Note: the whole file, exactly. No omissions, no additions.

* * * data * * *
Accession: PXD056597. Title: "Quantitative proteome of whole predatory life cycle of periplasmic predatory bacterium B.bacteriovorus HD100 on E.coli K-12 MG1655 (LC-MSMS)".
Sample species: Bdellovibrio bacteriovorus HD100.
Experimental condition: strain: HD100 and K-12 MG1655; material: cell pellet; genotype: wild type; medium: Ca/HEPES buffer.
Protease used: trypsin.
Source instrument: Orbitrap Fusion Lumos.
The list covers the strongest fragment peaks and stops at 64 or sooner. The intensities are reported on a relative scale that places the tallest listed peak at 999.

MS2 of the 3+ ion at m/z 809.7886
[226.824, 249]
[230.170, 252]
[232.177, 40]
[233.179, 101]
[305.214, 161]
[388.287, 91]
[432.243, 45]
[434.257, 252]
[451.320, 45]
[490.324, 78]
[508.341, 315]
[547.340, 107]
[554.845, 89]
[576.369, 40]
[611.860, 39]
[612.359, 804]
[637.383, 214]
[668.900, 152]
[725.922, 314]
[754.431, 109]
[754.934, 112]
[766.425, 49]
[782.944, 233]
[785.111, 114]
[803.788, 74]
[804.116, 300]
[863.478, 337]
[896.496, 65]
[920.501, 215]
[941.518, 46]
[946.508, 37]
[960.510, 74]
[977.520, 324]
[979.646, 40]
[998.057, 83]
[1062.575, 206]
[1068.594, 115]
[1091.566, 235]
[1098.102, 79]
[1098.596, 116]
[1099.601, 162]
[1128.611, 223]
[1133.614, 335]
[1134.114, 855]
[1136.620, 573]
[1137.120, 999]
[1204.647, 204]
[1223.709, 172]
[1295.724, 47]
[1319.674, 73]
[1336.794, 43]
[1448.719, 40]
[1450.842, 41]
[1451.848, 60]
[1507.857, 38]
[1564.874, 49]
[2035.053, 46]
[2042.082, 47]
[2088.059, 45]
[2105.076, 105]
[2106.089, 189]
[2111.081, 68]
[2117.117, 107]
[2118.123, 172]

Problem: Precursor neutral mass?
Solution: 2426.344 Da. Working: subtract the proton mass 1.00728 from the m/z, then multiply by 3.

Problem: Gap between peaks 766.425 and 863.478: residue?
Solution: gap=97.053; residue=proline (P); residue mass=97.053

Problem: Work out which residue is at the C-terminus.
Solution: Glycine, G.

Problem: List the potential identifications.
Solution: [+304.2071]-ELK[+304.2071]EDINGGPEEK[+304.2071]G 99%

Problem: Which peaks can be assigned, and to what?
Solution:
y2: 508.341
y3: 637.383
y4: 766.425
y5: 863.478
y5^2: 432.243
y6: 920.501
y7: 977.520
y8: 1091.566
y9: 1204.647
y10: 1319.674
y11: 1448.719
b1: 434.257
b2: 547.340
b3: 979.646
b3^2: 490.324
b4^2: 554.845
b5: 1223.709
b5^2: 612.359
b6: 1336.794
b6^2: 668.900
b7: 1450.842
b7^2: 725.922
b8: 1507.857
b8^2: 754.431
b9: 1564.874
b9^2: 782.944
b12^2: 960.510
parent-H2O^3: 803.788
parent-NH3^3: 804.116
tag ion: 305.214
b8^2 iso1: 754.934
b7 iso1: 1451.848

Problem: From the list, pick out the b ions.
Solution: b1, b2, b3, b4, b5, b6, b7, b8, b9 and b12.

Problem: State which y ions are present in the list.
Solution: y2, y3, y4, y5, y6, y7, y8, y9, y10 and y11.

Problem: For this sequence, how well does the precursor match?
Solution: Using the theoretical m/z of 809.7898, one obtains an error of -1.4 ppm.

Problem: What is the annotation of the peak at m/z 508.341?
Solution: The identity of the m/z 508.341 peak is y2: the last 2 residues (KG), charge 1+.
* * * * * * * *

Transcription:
Accession: PXD056597. Title: "Quantitative proteome of whole predatory life cycle of periplasmic predatory bacterium B.bacteriovorus HD100 on E.coli K-12 MG1655 (LC-MSMS)".
Sample species: Bdellovibrio bacteriovorus HD100.
Experimental condition: strain: HD100 and K-12 MG1655; material: cell pellet; genotype: wild type; medium: Ca/HEPES buffer.
Protease used: trypsin.
Source instrument: Orbitrap Fusion Lumos.
The list covers the strongest fragment peaks and stops at 64 or sooner. The intensities are reported on a relative scale that places the tallest listed peak at 999.

MS2 of the 3+ ion at m/z 809.7886
[226.824, 249]
[230.170, 252]
[232.177, 40]
[233.179, 101]
[305.214, 161]
[388.287, 91]
[432.243, 45]
[434.257, 252]
[451.320, 45]
[490.324, 78]
[508.341, 315]
[547.340, 107]
[554.845, 89]
[576.369, 40]
[611.860, 39]
[612.359, 804]
[637.383, 214]
[668.900, 152]
[725.922, 314]
[754.431, 109]
[754.934, 112]
[766.425, 49]
[782.944, 233]
[785.111, 114]
[803.788, 74]
[804.116, 300]
[863.478, 337]
[896.496, 65]
[920.501, 215]
[941.518, 46]
[946.508, 37]
[960.510, 74]
[977.520, 324]
[979.646, 40]
[998.057, 83]
[1062.575, 206]
[1068.594, 115]
[1091.566, 235]
[1098.102, 79]
[1098.596, 116]
[1099.601, 162]
[1128.611, 223]
[1133.614, 335]
[1134.114, 855]
[1136.620, 573]
[1137.120, 999]
[1204.647, 204]
[1223.709, 172]
[1295.724, 47]
[1319.674, 73]
[1336.794, 43]
[1448.719, 40]
[1450.842, 41]
[1451.848, 60]
[1507.857, 38]
[1564.874, 49]
[2035.053, 46]
[2042.082, 47]
[2088.059, 45]
[2105.076, 105]
[2106.089, 189]
[2111.081, 68]
[2117.117, 107]
[2118.123, 172]

Problem: Precursor neutral mass?
Solution: 2426.344 Da. Working: subtract the proton mass 1.00728 from the m/z, then multiply by 3.

Problem: Gap between peaks 766.425 and 863.478: residue?
Solution: gap=97.053; residue=proline (P); residue mass=97.053

Problem: Work out which residue is at the C-terminus.
Solution: Glycine, G.

Problem: List the potential identifications.
Solution: [+304.2071]-ELK[+304.2071]EDINGGPEEK[+304.2071]G 99%

Problem: Which peaks can be assigned, and to what?
Solution:
y2: 508.341
y3: 637.383
y4: 766.425
y5: 863.478
y5^2: 432.243
y6: 920.501
y7: 977.520
y8: 1091.566
y9: 1204.647
y10: 1319.674
y11: 1448.719
b1: 434.257
b2: 547.340
b3: 979.646
b3^2: 490.324
b4^2: 554.845
b5: 1223.709
b5^2: 612.359
b6: 1336.794
b6^2: 668.900
b7: 1450.842
b7^2: 725.922
b8: 1507.857
b8^2: 754.431
b9: 1564.874
b9^2: 782.944
b12^2: 960.510
parent-H2O^3: 803.788
parent-NH3^3: 804.116
tag ion: 305.214
b8^2 iso1: 754.934
b7 iso1: 1451.848

Problem: From the list, pick out the b ions.
Solution: b1, b2, b3, b4, b5, b6, b7, b8, b9 and b12.

Problem: State which y ions are present in the list.
Solution: y2, y3, y4, y5, y6, y7, y8, y9, y10 and y11.

Problem: For this sequence, how well does the precursor match?
Solution: Using the theoretical m/z of 809.7898, one obtains an error of -1.4 ppm.

Problem: What is the annotation of the peak at m/z 508.341?
Solution: The identity of the m/z 508.341 peak is y2: the last 2 residues (KG), charge 1+.